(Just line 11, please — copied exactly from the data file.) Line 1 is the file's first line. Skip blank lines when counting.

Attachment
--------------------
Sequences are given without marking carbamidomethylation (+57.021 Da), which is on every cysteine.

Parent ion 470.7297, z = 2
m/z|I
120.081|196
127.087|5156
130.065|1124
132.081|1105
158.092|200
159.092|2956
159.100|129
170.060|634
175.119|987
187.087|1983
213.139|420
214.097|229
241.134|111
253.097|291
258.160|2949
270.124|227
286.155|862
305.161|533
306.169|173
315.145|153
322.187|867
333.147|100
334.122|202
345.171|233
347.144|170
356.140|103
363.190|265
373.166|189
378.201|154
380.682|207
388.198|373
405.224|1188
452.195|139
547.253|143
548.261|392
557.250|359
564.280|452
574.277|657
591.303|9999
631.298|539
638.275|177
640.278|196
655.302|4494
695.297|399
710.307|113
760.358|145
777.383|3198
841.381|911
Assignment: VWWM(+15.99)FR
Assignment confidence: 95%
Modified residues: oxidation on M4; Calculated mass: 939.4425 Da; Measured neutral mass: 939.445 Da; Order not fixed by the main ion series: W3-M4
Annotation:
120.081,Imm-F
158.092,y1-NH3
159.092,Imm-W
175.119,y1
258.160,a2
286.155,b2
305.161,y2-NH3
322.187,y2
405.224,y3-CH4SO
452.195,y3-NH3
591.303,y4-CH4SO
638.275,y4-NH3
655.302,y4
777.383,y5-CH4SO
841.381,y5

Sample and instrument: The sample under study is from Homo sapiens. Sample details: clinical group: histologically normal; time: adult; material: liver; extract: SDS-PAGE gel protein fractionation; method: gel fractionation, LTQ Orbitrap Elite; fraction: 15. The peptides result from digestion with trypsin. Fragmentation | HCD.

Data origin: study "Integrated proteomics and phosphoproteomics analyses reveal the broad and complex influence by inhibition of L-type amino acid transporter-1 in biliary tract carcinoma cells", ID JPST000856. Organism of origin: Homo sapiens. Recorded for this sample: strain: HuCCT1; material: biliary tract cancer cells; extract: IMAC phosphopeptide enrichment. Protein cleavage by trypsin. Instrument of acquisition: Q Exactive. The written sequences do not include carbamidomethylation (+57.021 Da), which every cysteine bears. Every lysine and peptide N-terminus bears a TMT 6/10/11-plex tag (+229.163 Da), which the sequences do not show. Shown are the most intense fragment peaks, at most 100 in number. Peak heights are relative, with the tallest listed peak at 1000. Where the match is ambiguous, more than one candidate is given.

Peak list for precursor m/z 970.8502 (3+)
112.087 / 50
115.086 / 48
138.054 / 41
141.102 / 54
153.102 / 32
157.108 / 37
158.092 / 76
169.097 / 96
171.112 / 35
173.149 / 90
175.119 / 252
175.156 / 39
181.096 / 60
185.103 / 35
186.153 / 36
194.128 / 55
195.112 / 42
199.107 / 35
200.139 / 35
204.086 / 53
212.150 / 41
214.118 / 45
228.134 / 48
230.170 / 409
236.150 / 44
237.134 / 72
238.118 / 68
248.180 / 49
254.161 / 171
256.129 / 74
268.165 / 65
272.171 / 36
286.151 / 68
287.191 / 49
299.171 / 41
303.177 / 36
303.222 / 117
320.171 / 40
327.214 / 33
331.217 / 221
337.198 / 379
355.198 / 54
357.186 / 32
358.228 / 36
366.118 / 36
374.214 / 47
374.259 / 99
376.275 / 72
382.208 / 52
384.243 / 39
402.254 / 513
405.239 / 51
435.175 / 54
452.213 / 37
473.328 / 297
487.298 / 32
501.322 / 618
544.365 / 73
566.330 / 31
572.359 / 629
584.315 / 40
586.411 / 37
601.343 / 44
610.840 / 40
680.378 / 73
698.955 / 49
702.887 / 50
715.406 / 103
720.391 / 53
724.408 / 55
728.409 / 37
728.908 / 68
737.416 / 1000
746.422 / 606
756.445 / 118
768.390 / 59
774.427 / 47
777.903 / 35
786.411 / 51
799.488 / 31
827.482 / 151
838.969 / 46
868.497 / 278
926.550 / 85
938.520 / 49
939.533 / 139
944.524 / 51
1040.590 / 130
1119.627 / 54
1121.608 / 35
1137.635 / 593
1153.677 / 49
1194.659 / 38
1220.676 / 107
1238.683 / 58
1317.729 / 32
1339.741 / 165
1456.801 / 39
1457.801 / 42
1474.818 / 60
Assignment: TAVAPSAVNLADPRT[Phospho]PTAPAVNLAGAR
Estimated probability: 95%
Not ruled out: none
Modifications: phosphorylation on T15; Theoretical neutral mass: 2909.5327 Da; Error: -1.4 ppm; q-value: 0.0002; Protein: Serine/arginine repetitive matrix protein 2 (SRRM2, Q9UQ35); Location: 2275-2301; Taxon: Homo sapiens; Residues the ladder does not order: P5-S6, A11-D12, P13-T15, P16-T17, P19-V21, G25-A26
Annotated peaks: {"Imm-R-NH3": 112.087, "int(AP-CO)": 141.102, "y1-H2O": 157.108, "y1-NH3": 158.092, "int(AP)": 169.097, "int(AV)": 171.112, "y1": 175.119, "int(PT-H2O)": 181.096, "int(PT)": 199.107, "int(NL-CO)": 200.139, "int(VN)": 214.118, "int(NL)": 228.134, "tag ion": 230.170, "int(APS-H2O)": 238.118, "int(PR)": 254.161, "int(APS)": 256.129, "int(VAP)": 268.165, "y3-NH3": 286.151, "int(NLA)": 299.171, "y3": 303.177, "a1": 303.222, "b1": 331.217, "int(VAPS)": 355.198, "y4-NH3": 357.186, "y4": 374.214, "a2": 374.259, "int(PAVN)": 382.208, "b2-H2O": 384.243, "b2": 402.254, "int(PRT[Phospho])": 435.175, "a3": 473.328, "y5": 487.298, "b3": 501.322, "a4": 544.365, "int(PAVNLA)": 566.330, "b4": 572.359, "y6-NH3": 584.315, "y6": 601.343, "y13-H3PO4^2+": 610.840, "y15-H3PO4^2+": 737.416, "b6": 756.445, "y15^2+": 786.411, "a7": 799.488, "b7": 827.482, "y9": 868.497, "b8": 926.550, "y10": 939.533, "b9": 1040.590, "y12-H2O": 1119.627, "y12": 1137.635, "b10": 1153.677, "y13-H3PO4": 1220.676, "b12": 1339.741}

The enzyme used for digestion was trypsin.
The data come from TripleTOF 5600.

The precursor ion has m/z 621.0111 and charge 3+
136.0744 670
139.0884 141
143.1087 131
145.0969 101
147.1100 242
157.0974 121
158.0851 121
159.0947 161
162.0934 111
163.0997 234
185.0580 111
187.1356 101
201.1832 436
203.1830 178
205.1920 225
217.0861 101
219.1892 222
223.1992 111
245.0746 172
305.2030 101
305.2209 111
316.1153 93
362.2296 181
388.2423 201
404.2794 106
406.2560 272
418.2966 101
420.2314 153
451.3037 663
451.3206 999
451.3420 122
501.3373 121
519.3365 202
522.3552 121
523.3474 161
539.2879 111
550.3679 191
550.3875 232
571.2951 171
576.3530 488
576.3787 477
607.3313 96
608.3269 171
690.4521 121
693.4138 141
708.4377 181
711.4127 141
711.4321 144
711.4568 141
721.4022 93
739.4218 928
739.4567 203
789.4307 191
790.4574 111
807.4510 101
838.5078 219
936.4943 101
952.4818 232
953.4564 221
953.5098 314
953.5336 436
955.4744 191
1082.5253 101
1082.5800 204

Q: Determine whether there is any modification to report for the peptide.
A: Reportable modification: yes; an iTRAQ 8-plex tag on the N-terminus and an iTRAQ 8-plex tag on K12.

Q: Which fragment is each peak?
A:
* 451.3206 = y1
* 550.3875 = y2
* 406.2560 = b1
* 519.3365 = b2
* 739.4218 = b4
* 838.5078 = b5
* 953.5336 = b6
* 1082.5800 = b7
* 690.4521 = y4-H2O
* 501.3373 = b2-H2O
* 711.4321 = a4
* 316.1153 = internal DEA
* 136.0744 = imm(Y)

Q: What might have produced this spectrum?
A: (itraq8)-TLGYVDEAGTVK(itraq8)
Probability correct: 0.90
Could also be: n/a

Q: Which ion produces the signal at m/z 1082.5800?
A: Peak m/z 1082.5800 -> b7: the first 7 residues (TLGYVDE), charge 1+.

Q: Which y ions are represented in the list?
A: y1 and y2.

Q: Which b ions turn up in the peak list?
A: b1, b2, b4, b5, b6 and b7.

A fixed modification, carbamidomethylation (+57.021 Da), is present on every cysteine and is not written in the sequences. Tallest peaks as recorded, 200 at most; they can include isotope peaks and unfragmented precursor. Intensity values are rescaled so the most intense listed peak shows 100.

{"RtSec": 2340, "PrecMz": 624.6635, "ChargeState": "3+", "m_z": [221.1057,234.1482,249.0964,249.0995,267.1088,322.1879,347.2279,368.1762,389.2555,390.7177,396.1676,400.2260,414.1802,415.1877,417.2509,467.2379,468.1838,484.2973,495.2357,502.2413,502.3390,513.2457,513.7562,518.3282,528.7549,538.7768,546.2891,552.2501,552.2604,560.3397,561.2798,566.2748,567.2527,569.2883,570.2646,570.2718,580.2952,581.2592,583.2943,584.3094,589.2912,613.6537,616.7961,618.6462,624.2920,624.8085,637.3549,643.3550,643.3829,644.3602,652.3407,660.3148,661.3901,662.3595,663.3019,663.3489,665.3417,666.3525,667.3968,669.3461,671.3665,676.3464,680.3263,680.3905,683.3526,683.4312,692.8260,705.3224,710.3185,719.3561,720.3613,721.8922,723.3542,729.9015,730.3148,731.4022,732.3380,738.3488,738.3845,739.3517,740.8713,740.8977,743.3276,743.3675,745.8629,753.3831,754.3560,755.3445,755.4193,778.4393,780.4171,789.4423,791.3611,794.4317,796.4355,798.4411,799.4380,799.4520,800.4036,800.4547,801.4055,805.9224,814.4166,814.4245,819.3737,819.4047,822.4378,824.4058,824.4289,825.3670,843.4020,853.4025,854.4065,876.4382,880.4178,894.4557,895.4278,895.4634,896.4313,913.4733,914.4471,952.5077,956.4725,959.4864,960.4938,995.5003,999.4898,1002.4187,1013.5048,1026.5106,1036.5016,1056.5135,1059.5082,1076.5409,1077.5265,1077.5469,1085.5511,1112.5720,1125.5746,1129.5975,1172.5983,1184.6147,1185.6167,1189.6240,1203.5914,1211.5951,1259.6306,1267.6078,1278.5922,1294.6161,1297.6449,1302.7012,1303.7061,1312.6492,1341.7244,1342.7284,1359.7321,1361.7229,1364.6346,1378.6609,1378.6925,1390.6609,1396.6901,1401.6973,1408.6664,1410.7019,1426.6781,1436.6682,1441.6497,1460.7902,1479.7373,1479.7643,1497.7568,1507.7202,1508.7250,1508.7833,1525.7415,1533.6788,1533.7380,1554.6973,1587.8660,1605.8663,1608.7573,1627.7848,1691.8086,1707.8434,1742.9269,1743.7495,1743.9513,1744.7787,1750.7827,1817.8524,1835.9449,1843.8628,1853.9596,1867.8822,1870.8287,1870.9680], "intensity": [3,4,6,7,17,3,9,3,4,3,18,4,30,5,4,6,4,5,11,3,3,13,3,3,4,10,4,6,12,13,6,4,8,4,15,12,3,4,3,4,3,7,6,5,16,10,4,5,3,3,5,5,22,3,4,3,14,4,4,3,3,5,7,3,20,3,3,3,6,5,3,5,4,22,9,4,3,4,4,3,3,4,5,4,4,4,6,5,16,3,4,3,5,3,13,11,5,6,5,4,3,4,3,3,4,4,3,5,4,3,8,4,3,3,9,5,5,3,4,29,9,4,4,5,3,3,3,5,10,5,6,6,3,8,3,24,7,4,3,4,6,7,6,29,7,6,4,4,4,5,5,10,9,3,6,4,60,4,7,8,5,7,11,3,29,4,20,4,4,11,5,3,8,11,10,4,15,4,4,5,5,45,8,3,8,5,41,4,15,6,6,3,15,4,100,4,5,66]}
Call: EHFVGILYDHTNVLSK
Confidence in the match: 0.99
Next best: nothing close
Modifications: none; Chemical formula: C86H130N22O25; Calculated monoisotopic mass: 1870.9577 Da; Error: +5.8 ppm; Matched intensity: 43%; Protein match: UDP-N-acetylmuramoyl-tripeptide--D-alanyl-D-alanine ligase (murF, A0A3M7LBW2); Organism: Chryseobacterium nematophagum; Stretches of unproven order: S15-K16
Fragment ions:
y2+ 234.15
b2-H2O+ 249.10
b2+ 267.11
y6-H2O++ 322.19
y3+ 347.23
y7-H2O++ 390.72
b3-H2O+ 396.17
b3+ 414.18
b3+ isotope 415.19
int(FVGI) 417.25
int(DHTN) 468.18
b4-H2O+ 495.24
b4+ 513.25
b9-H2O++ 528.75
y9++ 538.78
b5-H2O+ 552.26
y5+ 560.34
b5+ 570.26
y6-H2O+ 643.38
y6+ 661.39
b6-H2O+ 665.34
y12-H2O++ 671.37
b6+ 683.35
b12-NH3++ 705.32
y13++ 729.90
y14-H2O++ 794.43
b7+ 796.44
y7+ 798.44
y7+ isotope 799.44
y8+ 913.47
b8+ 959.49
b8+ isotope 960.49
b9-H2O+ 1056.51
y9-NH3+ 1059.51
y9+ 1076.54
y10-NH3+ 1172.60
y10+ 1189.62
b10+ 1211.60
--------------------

170.060|634